STEP 3- is where we sort all of the Existing T&D Content that was assessed in the prior Phase for its appropriateness for ReUse. So if we had a course on writing learning objectives we’d place that where the 1st “D” for Design was at, because that’s where it happens in our view of the Process. Yours may vary. After all of that is place on the Path where it will now go – in the suggested sequence of the Path – which is needed to go on to the next step.

STEP 4- place the Enabling K/S from Analysis – the prior Phase generated a lot of enabling Knowledge and Skills data – and now that is place on the Path in front of the Output/Task data that it would enable. Thinking about this as if it will end up being a straight-line Path may be helpful – but that may not last long once you and the DT step back to assess your work at this point.

All of the ANALYSIS DATA has been processed at this point. What you and the Design Team have in front of them is a logical order for the potential sequence – one way at least – through all of the content, instruction and information, packaged in various Media or as it might come up in a structured OJT conversation that the learner/Performer has been given – to edit/resequence the Path via a Planning Guide – before using it in a Quasi-Formal approach to some Informal Learning need. Informal Learning still needs to enable Performance Competence.


STEP 5- to Modular-ize the content, and cluster that analysis data on the Path’s Beginning – Middle – End segments into T&D Modules. Think: book chapters. Which of this content logically goes together and is modular enough to let those who already know something, skip that because it is another Module (not true, but useful thinking in processes at this point). Always start at the beginning of the beginning of the Path when doing this. Once all of the analysis data is in one Module or another it is time to think about the book level of design.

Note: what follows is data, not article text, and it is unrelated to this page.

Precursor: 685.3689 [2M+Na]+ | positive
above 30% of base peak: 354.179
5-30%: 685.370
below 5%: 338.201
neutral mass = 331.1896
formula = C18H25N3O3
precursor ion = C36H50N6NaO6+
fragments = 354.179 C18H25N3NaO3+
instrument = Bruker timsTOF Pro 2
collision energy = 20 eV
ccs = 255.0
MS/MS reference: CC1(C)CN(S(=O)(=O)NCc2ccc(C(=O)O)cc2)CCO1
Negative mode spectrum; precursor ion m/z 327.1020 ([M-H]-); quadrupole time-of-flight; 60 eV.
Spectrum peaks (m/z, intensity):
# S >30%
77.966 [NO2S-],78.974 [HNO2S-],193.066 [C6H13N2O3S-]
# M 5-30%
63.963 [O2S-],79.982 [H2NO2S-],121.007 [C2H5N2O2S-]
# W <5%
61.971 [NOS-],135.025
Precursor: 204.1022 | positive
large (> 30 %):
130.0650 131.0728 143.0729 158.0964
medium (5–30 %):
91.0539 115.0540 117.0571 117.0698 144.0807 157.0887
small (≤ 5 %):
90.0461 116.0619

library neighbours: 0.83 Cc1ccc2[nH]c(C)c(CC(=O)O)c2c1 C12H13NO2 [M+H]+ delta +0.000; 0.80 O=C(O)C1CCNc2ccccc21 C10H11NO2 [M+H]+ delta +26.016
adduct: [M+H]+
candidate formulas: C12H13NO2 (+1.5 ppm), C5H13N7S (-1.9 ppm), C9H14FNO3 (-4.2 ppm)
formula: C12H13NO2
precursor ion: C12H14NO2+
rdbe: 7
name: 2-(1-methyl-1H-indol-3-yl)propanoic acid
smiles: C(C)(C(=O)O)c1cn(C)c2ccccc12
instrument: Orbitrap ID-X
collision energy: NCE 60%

STEP 6- is where the content is Event-ized. If a Module is a book, then you are now at the final packaging step where you put some modules into one Event that may be a classroom (less flexibility there for skipping Modules) and other Models into Events that might be elearning, or coached sessions (Structured OJT), etc. Again, always start at the beginning of the beginning of the Path when doing this. Once every Module has a home in an Event, you are done with what goes where and how is this being packaged.

STEP 7- Clean up the Path. Always start at the beginning of the beginning of the Path when doing this as well. Attend to Module and Event titles and please please please think: Truth in Titles – and avoid cute titles that don’t help the learner/Performer and their management what’s behind that curtain. Make it easy Use some title-ing conventions that everyone will learn how to decode over time. Attend to the estimated lengths for each Module and then add those up to see how long the Event is estimated to be – and still with a plus or minus 25% fuzziness factor.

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I conclude this collaborative CAD Design Process with a Formal Design Team Debriefing, say thank you and goodbye to everyone, and pack everything up.

And then we, the PACT Process Facilitators, go back to the ranch to enter the data into the PACTool (database), embellish it as we feel appropriate based on the insights we have gained, and prepare for the PST GRM – the Project Steering Team and their Gate Review Meeting. Think: gauntlet – by design.

More about that can be gleaned from my book: lean-ISD available here.

Cover design by the late Geary A. Rummler.

Post updated in 2020.